Ny-Lon stocking filler

Beautifully designed and also really useful, these fab New York and London guidebook boxsets from Herb Lester include titles such as ‘Eating Queens: Around The World On The 7 Train’ and ‘A Manhattan Bar For All Reason’. With six books included for the price of five, what more information would you need? Boxsets £20. For more info visit www. herblester.com

Win Fishboy’s new 160 page graphic novel, a copy of their amazing new record ‘An Elephant’ on Vinyl and a signed elephant drawing by Fishboy himself.

SKATE OR FRY by Benoit Jammes


Don’t you know that lemons and bananas love Tony Hawk too? Kickflip and nosegrind between the pan and the olive oil. A new series by Benoit James called Skitchen: The Secret Sporting Life of our Friends The Fruits and Veggies on Wheels.




Who said that we don’t have to play with food? Eat better, skate faster! www.benoitjammes.com www.facebook.com/benoit.jammes.artworks

The Watch

Longer battery life, contactless payment technology and even cross-platform compatibility are some of the reasons why 2015 could become ‘The Year of the Wearables’.

According to research over £100million worth of smart watches, fitness trackers and other gadget wearables were expected to be sold over the Christmas period in the UK. Early next year, Swiss watchmaker TAG Heuer plan to release their first ever smartwatch and along with Apple’s iWatch, things look set to get very interesting in the wrist area in 2015.

is Dead... [Long Live the Watch]

I’ve just spent a few days playing with the Samung Gear S smartwatch and after some initial hesitation and set-up stuttering’s (my fault), I persevered and eventually it won me over. You can change the look completely to suit your mood, character or clothing and it’s comfortable to wear all day too. Talking into your watch is a bit Star Trek at first, but the fitness tracker Apps and handy Twitter/Facebook/Email notifications mean you no longer have to spend all day staring at your phone. Now you can spend all day staring at your watch instead.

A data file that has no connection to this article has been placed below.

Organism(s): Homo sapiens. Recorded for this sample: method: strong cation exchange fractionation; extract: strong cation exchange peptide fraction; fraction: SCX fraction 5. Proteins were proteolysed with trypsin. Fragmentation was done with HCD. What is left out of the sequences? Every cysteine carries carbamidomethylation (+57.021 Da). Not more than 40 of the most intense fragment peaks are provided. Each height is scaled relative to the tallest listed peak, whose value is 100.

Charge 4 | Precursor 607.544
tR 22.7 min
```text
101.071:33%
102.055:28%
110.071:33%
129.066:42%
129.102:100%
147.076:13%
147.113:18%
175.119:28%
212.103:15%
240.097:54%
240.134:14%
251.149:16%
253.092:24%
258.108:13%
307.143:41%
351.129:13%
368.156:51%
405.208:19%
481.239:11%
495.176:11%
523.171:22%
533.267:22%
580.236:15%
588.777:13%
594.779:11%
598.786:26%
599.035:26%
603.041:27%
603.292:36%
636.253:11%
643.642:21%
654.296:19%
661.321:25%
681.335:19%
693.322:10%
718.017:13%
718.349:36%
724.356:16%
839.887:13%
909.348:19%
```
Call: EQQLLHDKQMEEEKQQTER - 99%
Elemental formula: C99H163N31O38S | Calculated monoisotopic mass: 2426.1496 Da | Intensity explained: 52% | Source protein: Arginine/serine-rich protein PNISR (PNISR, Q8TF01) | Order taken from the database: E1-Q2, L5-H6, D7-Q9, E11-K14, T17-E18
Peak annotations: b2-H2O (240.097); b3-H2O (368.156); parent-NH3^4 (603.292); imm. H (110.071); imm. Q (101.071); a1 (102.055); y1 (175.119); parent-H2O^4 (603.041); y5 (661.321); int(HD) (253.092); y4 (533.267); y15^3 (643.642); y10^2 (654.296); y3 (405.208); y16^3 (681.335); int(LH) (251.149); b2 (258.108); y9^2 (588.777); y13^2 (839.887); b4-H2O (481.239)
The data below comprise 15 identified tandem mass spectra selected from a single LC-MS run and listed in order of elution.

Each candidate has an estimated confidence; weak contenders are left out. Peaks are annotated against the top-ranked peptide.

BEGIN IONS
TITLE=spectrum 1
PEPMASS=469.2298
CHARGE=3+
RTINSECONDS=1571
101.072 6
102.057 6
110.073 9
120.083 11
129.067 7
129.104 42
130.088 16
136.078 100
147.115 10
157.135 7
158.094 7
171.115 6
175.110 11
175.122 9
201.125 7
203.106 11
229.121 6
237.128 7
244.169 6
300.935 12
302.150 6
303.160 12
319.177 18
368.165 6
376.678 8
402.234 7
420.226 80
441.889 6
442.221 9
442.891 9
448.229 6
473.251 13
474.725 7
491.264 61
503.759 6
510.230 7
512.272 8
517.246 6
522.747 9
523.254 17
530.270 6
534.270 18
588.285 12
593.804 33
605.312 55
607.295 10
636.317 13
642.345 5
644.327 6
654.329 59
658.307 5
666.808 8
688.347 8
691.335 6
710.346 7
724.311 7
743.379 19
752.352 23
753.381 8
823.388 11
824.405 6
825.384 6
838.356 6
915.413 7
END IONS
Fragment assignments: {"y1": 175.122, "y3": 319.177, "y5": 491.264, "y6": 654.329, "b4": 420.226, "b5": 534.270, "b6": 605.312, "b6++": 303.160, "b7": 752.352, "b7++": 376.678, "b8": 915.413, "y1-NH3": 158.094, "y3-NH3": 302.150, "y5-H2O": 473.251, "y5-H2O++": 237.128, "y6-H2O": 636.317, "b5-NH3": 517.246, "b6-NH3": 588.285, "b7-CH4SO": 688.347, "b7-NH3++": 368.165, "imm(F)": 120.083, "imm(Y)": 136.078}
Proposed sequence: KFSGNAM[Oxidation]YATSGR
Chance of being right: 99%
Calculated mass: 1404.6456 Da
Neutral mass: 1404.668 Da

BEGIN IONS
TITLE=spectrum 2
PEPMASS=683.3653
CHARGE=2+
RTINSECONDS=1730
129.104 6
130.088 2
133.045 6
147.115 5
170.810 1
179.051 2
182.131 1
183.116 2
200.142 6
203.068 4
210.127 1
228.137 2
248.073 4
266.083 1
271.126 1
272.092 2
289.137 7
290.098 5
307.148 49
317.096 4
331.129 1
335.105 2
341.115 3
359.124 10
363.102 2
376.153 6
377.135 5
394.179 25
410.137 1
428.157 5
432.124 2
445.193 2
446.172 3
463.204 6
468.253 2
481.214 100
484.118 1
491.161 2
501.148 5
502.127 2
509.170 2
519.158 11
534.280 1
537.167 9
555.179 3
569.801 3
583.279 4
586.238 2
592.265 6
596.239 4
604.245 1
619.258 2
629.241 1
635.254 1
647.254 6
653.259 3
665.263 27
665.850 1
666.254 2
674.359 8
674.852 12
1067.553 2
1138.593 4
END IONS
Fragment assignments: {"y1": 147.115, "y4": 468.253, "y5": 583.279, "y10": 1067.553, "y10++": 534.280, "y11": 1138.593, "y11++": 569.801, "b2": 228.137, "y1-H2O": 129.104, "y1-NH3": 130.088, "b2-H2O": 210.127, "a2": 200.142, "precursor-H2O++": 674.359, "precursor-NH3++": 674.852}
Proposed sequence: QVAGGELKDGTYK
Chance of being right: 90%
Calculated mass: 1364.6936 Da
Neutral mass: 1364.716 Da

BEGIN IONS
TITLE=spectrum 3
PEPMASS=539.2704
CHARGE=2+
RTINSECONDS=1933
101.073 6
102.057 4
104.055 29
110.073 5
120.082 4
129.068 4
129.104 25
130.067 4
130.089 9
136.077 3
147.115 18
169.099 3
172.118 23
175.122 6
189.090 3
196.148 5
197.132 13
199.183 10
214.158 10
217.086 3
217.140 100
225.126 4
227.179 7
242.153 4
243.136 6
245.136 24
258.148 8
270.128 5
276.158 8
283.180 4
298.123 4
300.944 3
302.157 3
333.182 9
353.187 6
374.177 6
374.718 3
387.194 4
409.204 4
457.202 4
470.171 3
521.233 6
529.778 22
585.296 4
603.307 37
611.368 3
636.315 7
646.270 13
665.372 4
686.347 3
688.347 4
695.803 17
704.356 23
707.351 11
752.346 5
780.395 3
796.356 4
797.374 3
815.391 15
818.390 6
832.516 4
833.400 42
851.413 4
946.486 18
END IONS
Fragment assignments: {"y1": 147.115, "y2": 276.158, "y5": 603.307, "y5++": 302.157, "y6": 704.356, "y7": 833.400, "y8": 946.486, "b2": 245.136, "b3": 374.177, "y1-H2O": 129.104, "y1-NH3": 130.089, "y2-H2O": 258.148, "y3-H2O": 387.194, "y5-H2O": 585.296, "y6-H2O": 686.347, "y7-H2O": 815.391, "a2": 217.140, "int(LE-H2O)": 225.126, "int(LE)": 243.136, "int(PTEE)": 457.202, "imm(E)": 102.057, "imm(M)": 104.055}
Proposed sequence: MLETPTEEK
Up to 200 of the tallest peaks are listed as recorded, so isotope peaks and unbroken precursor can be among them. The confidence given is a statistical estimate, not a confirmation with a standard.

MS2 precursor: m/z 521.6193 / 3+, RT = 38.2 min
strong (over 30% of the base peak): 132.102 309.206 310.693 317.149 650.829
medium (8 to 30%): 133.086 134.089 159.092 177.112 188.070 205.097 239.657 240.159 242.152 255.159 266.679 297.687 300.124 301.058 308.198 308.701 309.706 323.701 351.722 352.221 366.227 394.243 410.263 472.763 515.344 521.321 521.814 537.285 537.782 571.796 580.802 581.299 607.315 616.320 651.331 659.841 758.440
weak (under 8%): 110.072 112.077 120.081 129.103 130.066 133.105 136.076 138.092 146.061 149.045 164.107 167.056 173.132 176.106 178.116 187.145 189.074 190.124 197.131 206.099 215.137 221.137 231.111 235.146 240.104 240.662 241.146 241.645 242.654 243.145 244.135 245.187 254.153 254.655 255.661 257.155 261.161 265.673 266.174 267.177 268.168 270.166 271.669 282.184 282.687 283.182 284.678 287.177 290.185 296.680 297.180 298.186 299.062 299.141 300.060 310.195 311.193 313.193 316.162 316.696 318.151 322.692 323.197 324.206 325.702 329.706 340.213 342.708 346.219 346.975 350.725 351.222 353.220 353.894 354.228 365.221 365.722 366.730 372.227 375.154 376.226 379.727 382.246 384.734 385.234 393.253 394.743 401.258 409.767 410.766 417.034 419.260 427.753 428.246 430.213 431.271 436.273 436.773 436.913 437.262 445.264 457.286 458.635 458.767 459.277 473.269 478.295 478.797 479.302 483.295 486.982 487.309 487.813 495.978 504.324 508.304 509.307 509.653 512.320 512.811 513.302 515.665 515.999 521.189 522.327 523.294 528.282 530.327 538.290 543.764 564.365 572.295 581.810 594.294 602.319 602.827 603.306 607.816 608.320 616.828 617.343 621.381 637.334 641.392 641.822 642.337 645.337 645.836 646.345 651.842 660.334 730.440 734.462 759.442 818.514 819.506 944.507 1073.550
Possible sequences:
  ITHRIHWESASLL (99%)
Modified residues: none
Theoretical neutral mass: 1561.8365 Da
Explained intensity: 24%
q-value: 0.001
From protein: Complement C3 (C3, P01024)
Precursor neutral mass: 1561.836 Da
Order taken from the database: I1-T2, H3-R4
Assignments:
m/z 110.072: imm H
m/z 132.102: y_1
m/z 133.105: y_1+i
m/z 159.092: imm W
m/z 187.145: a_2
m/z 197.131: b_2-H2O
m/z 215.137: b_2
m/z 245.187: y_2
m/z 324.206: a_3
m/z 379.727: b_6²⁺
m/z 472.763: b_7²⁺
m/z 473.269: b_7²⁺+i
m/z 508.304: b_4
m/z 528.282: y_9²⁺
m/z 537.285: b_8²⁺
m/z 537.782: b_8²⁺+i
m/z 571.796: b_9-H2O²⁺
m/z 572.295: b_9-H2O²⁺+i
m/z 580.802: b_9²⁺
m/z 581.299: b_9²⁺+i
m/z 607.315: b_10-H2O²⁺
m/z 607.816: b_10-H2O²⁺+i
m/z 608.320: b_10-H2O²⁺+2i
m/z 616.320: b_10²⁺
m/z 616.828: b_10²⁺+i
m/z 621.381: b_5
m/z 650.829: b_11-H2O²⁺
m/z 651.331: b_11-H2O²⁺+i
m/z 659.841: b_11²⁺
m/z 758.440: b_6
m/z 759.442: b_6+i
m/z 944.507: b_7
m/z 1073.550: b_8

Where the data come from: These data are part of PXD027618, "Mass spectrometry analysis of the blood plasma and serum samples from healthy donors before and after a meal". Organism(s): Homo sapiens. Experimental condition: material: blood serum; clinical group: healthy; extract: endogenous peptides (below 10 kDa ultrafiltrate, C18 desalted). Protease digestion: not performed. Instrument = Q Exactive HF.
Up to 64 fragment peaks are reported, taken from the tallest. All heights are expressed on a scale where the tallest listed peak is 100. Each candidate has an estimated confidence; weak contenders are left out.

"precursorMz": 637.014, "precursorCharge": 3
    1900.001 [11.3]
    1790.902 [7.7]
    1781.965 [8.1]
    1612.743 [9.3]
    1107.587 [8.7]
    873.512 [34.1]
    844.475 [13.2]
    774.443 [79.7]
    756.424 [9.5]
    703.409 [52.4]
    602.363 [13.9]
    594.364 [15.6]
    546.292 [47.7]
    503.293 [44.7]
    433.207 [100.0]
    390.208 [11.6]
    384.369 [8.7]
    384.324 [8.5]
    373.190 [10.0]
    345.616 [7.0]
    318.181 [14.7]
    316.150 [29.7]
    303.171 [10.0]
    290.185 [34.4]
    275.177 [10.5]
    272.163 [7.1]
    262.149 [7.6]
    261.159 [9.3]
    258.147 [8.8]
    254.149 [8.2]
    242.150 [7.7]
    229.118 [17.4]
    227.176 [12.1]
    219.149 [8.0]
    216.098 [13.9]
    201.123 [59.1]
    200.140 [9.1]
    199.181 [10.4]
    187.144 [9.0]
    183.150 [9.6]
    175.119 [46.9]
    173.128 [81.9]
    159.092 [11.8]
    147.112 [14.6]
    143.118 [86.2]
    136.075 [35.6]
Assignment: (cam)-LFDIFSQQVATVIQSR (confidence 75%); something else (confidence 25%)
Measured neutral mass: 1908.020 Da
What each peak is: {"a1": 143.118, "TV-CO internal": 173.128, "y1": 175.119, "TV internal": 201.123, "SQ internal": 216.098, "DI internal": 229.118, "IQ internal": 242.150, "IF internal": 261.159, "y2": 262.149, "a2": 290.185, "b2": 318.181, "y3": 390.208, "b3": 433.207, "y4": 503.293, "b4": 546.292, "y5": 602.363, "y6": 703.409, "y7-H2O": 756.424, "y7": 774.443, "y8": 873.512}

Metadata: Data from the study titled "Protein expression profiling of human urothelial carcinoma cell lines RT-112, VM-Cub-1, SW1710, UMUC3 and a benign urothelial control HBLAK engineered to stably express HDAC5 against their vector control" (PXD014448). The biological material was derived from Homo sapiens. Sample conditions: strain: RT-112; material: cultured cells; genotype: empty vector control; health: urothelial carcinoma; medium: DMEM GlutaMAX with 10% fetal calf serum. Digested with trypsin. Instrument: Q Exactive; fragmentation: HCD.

Samsung Gear S from £329.00 For more info visit www.samsung.com/uk

Hello, are you Santa Claus? By Ian Hughes / epredator

Ok, so I know not every culture has the notion of a jolly red suited reverse burglar, breaking into your home and leaving you gifts and it’s not always connected with quantum physics, but Christmas is a significant world event that has attributes and insights into human nature and science that are definitely worth exploring. Read on... It starts around October with the Christmas songs on the radio, building to the fever pitch panic buying on Christmas Eve. However, as we get older many people realise it’s better to give than to receive, and our focus is directed towards family, charity and general goodwill. If you’re aged seven and writing a Christmas list to Santa, those thoughts are usually not at the forefront of your mind. Coming downstairs on Christmas morning and ripping open all those gifts and maybe, just maybe, getting the absolute best present that you have yearned for drives your every waking moment. Everyone has experienced that feeling of surprise and elation of unwrapping just the right thing, not too mention the deflated feeling when the completely over the top

or hard to get hold of gift(e.g. a Ferrari) has not materialised? It made me wonder, is there someone, somewhere getting their dreams made into reality and do our seven years olds experience a Christmas version of the Schr√∂dinger’ Cat thought experiment?

So, What’s In The Box?